30 Jul Bold Beasts: 5 Amazing Facts About Ostriches
Like many popular animals, Ostriches are often misunderstood, and prone to common misconceptions. Here’s 5 things you may not have known about our tall feathered friends:
1. They don’t bury their heads in the sand
Let’s start by busting the biggest myth about our feathered friends. Contrary to popular belief, ostriches do not bury their heads in the sand. This is a long-held myth, which probably originates from the bird’s defensive behaviour of lying low at the approach of trouble. When they sense danger, ostriches press their long necks to the ground in an attempt to become less visible. Their plumage blends with sandy soil and, from a distance, gives the appearance that they have buried their heads in the sand. It wouldn’t be very good for them if they actually did – they wouldn’t be able to breathe!
2. They’re fast as lightning
Okay, not literally, but not far off. Adult ostriches have a top running speed of around 70 kilometres (43 miles) per hour! In fact, the only other animal capable of outrunning the ostrich is the cheetah, which has been known to reach speeds of 120 kilometres (74 miles) per hour. Despite this speed advantage, you are unlikely to ever see a cheetah hunt down an ostrich – although they have a clear speed advantage, the cheetah is not phsyically strong enough to bring down such a big bird. In a one-on-one battle, the ostrich is more likely to emerge victorious, owing to the fact that…
3. They have an incredibly powerful kick
This is one of the many reasons that ostriches are not to be trifled with. Their incredibly long, muscly legs are capable of killing almost any other mammal, including lions! An ostrich kick is capable of delivering a massive 2,000 pounds per square inch – that’s more than twice that of a heavyweight boxer’s strongest punch. If you are unlucky enough to find yourself in a one-on-one encounter with an ostrich, your best chance of survival is probably to lie flat on the ground and play dead. The ostrich may stamp and peck at you, but at least it won’t be able to unleash its deadly kick.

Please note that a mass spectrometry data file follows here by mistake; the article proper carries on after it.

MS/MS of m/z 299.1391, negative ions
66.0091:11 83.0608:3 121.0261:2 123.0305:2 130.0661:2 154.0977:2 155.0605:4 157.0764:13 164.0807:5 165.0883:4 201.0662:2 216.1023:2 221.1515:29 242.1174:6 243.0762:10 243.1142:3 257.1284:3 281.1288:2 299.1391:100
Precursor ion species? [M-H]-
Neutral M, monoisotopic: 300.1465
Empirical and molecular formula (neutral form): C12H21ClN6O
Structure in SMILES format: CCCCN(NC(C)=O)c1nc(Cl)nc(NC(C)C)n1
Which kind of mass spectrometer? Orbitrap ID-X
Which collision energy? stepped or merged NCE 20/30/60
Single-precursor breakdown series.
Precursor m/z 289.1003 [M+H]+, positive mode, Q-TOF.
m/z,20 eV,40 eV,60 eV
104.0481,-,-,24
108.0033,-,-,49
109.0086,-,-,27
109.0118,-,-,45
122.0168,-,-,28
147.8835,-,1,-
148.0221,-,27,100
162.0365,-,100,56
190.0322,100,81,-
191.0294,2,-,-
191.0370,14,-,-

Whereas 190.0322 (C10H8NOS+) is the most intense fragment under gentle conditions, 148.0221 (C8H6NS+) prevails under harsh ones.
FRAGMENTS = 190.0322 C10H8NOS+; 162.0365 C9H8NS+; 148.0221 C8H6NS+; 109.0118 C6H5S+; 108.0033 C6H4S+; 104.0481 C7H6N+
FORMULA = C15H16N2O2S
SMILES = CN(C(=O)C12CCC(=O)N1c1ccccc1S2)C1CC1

4. They have some strange eating habits
Like a lot of mammals, ostriches are omnivores, meaning that they basically eat anything and everything – leaves, roots, insects, even lizards and rodents. This in itself isn’t that usual, but the way in which they eat their food is. Ostriches don’t have teeth, and therefore cannot chew their food. To combat this and to ease their ingestion, ostriches eat pebbles, so that the food can be ground in their stomach once swallowed. At any given time, an adult ostrich could have up to a kilo of stones in its belly. Ostriches are also capable of going without water for several days straight – an evolutionary necessity of living in dry environments. When no water can be found, they get their hydration from the moisture in their food.
5. They are the oldest birds on earth
When it comes to their stay on the Earth, ostriches are no spring chickens. In fact, Ostriches as we know them now have been around since the Early Miocene era – that’s over 20 million years ago! Ostriches shared this period in time with other well-known mammals of today, including tapirs, camels, pigs, and horses. Others from the era were not so lucky, including the now-extinct teleoceras, a hornless mammal similar to a modern-day rhinoceros.
I hope you’ve enjoyed these ostrich facts. Which was your favourite? Let us know in the comments, and don’t forget to visit our own personal favourite ostrich, Obadiah! You can pick up a copy for just £6.99.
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